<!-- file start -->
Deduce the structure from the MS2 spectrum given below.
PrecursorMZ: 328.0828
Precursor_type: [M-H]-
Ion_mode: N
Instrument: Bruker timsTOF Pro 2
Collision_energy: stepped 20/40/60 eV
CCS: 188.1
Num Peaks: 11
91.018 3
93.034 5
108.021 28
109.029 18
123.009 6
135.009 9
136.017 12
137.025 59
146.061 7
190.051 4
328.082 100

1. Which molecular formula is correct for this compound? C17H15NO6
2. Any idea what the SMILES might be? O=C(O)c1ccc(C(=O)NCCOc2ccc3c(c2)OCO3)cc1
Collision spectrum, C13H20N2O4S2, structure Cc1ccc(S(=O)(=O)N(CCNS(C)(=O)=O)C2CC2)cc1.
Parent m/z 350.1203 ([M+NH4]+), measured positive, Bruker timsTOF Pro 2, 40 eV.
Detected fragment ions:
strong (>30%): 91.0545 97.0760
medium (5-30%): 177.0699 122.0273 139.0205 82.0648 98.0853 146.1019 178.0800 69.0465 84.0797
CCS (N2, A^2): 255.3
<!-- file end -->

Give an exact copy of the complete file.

Deduce the structure from the MS2 spectrum given below.
PrecursorMZ: 328.0828
Precursor_type: [M-H]-
Ion_mode: N
Instrument: Bruker timsTOF Pro 2
Collision_energy: stepped 20/40/60 eV
CCS: 188.1
Num Peaks: 11
91.018 3
93.034 5
108.021 28
109.029 18
123.009 6
135.009 9
136.017 12
137.025 59
146.061 7
190.051 4
328.082 100

1. Which molecular formula is correct for this compound? C17H15NO6
2. Any idea what the SMILES might be? O=C(O)c1ccc(C(=O)NCCOc2ccc3c(c2)OCO3)cc1
Collision spectrum, C13H20N2O4S2, structure Cc1ccc(S(=O)(=O)N(CCNS(C)(=O)=O)C2CC2)cc1.
Parent m/z 350.1203 ([M+NH4]+), measured positive, Bruker timsTOF Pro 2, 40 eV.
Detected fragment ions:
strong (>30%): 91.0545 97.0760
medium (5-30%): 177.0699 122.0273 139.0205 82.0648 98.0853 146.1019 178.0800 69.0465 84.0797
CCS (N2, A^2): 255.3